Harbour Seal – Phoca vitulina
Common seal pups used to be hunted for their skins, particularly in Shetland and in the Wash. This probably over-exploited populations in some areas and led to the seals being protected in 1970. There is continuing controversy over the impact that seals might have on fish stocks although, in Britain, grey seals have received more blame from fishermen than common seals.
Seals are at the top of the food chain and so tend to accumulate pollutants such as heavy metals and polychlorinated biphenyls (PCBs) which are persistent in the environment. Female common seals feeding on fish with high levels of PCBs may fail to breed and pollution could thus hinder the recovery of some populations which have been reduced by disease.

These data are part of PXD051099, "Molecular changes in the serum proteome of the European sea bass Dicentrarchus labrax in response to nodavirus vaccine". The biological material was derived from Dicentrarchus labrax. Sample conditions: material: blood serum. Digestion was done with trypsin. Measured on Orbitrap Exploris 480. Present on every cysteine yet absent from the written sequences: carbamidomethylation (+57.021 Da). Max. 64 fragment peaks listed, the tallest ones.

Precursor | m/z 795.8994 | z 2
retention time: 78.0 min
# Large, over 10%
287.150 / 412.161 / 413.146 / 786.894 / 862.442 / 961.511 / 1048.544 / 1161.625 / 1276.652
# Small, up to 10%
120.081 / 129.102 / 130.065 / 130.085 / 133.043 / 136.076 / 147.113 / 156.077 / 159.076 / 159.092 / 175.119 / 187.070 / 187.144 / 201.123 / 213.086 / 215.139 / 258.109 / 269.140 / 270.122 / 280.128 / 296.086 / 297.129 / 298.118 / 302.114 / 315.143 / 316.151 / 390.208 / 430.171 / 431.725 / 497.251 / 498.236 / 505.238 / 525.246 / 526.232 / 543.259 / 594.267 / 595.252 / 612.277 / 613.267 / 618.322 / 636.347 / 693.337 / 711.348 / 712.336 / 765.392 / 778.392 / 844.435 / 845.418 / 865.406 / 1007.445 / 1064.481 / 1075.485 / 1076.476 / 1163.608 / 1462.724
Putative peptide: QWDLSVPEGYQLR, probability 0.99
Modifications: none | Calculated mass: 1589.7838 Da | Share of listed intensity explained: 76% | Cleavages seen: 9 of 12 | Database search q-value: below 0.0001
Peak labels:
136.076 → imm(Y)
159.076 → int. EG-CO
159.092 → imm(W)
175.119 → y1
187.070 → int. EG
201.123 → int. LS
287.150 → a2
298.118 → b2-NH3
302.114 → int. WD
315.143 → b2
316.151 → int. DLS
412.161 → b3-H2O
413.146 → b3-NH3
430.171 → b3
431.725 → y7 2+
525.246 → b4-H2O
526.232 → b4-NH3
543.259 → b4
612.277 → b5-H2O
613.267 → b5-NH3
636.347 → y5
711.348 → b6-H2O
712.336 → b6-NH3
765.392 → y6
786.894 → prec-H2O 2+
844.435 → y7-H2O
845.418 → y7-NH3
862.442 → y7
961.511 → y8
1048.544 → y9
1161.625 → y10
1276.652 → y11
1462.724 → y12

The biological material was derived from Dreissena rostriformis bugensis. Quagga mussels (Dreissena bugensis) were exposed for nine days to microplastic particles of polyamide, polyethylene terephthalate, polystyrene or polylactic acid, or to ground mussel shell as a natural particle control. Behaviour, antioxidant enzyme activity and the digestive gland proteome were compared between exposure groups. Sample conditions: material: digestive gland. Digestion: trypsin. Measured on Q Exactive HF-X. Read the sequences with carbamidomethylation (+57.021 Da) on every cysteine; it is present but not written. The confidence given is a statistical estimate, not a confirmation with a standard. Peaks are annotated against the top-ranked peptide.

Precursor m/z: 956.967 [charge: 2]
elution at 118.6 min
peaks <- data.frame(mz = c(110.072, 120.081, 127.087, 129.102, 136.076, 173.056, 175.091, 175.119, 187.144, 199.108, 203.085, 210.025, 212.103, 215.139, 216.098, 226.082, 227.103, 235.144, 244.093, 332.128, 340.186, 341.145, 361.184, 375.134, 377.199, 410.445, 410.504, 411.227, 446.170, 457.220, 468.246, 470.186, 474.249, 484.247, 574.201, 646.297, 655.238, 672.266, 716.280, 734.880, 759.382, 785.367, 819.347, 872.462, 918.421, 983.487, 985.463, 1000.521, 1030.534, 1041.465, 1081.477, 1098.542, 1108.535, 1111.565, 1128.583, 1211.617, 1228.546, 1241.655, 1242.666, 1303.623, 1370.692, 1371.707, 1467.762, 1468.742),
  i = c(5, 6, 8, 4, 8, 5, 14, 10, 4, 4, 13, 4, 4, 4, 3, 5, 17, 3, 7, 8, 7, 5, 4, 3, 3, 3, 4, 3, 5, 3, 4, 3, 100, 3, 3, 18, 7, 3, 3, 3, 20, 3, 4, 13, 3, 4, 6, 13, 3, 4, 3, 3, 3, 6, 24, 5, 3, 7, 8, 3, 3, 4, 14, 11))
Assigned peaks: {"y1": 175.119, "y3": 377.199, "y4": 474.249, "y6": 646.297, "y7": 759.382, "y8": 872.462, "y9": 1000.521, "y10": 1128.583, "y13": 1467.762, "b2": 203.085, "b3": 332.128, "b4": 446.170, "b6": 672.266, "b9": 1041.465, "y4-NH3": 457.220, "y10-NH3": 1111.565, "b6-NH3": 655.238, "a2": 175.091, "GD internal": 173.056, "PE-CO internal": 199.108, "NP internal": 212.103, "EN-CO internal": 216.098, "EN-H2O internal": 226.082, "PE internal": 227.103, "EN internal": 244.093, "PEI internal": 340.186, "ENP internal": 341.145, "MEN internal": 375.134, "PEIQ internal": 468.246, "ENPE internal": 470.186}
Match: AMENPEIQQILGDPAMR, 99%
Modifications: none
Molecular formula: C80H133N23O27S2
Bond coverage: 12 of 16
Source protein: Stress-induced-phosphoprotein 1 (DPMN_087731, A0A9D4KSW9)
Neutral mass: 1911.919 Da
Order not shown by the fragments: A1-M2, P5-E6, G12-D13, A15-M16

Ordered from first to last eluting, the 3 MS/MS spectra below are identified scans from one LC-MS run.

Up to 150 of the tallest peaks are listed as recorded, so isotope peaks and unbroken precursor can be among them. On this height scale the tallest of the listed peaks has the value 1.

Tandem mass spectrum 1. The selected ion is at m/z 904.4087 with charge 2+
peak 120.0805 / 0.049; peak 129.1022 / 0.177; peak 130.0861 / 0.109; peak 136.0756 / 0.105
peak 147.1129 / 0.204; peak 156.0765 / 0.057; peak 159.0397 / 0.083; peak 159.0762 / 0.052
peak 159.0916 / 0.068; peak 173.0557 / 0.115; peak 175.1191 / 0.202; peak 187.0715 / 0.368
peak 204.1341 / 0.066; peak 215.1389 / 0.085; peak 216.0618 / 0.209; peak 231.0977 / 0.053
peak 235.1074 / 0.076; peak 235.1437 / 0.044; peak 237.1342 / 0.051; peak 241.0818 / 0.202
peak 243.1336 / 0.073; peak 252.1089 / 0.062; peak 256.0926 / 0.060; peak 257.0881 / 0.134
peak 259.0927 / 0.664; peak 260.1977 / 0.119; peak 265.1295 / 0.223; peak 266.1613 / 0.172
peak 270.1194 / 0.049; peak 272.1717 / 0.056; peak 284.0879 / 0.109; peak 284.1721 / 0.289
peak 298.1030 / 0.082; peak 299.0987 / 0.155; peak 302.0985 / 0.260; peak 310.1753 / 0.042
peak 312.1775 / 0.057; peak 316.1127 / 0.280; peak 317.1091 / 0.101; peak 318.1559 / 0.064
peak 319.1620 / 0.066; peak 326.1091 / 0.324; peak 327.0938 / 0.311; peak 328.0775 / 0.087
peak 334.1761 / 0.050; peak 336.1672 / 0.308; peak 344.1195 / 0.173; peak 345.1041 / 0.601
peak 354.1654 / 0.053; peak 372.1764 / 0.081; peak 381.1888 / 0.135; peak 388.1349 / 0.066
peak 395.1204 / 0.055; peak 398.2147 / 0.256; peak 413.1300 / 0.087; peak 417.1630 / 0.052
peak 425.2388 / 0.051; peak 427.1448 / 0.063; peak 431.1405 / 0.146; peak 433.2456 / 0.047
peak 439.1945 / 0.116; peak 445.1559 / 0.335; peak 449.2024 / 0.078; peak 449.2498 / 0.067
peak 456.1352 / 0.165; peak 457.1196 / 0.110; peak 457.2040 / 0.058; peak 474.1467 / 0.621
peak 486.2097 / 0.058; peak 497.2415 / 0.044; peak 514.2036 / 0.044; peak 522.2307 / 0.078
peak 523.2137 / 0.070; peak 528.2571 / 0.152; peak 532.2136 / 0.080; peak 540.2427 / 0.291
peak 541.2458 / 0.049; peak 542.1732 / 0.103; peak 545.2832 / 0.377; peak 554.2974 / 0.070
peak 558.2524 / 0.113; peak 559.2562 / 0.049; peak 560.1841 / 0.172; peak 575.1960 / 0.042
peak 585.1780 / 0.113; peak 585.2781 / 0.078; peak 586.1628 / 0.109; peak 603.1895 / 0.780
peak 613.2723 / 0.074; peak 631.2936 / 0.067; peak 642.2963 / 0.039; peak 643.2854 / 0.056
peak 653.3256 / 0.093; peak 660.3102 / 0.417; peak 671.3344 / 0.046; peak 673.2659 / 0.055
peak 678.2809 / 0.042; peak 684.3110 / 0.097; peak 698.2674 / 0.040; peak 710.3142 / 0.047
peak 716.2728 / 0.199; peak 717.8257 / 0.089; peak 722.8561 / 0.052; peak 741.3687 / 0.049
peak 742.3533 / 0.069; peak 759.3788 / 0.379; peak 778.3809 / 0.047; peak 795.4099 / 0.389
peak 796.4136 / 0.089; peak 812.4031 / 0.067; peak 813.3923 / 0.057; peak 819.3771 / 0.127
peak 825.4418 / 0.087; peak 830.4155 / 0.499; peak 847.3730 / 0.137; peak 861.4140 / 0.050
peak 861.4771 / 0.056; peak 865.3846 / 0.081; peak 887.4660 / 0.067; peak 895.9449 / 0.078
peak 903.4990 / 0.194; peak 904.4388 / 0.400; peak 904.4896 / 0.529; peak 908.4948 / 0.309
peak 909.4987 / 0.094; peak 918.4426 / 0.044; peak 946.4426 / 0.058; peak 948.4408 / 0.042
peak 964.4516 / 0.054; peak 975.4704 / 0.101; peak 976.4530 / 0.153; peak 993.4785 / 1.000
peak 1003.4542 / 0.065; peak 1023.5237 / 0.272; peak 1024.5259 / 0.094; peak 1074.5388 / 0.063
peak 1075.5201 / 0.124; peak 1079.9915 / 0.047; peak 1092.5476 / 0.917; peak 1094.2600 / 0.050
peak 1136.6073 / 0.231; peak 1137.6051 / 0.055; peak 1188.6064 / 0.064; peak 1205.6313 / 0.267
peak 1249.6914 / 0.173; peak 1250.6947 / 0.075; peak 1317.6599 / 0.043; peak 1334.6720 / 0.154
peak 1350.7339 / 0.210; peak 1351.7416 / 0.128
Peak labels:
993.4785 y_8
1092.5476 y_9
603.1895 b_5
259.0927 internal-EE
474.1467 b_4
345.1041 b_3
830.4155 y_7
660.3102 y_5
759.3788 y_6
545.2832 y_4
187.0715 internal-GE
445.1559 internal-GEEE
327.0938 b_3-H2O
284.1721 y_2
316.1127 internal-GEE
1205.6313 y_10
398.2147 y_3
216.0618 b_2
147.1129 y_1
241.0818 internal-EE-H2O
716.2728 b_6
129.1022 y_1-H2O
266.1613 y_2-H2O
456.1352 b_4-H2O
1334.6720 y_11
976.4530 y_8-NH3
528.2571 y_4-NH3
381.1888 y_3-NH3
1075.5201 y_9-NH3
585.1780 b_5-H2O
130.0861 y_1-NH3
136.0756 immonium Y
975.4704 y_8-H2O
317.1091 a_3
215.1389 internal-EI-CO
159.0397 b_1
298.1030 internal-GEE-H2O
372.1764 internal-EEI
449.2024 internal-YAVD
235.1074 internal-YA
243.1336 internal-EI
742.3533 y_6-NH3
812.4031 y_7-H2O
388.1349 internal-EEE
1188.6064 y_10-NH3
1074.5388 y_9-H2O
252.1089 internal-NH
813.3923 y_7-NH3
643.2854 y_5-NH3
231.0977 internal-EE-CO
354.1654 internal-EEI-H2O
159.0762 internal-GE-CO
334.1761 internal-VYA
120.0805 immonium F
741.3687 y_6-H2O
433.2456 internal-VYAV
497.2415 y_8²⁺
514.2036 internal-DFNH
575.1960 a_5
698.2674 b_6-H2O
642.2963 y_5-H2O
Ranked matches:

Colour extremely variable. Rounded head, which is small in relation to body. V-shaped nostrils that almost meet at bottom. Head is more blunt and puppy-like than grey seal. Often adopts characteristic ‘head up, tail up’ position when hauled out. Large male adult common seals can be up to 1.8m in length.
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Grey seal (Halichoerus grypus)
Long, straight muzzle, compared to shorter rounded muzzle of common seal. Nostrils almost parallel and set further apart than common seal, which has v-shaped nostrils set closer together.